I descended halfway down the gully before stopping to wait for Jim & Ron to appear above. Once I saw them start their descent of the gully, I continued down and waited again near the snowfield where we crossed together earlier. From there we would re-ascend together back to Kneeknocker Pass.
Jim & Ron descending the grassy gully
We made our way back across the snowfield, and up the rock rib without a problem. Meanwhile the skies overhead were turning gray, but once at the pass, it’s all downhill!
Coming up the rock rib
At the saddle, I departed from my partners for the day, and made my way down at my own pace, while reflecting back on a wonderful hike!
Jim & Ron, it was nice to meet you and share part of the mountain with you!
3pm, and Kneeknocker is under a different mood
In the above photo is the area that I “lost” the trail for a bit in the morning, but it’s plain to see where Kneeknocker is (the low-point/saddle in center of photo) and the direction that one must head towards, IMO.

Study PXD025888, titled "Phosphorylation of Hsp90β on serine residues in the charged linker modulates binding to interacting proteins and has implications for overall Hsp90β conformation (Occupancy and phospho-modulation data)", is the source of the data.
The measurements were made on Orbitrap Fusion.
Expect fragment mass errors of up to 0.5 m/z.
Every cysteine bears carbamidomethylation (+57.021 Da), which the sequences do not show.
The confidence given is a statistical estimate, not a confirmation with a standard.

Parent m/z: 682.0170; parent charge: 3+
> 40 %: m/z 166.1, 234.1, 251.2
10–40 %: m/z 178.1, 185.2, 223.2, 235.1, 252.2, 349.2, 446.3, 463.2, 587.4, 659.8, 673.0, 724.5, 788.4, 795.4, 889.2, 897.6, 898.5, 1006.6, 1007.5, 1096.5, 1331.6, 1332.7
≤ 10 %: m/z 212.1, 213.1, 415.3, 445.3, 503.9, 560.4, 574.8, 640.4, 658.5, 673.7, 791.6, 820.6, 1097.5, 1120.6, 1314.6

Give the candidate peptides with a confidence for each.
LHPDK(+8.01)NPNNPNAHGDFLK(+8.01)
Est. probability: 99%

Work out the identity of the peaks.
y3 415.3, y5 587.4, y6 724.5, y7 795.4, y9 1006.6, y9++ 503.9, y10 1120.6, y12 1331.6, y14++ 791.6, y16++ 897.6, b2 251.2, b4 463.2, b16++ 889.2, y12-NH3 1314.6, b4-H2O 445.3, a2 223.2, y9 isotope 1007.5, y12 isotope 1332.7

Out of the wild west, and soon back to my own wagon (i.e., truck)
Thanks for reading,
ps….Gores, I’ll be back!!
Hindsight & Personal Notes
Hindsight: I’ve waited too long to visit a Gore summit. But at least I finally did! And I can see why other members on 14ers .com often praise the Range. It’s one that should not be overlooked.
Personal Notes: I want to thank Benners & Helmut for recent TR's of the Gores, because your photos only inspired me to go there myself!
I’ve been in several areas this summer hiking various 13ers. Often times, these adventures have taken me out on popular trails where I will see other hikers. Most times they’re dayhikers, not summit seekers. A popular question asked by these hikers has been, “Did you make it to the lake?”
Now, there’s nothing really wrong with that question, nor is there anything wrong with people getting out for a dayhike in the wilderness to enjoy the scenery.
On this trip, one question that was asked of me was, to me, funny. (Note: At the TH, there’s a lake, but there’s another lake further up the trail, Upper Piney Lake, but the route for Powell does not go near that lake.)
Dayhiker: “Did you make it to the lake?”
Me: “No, I went up a side trail to hike up a peak.”
Dayhiker: “Well, was there anything worth seeing up there?”
I’ll leave the answer for you to discover yourself….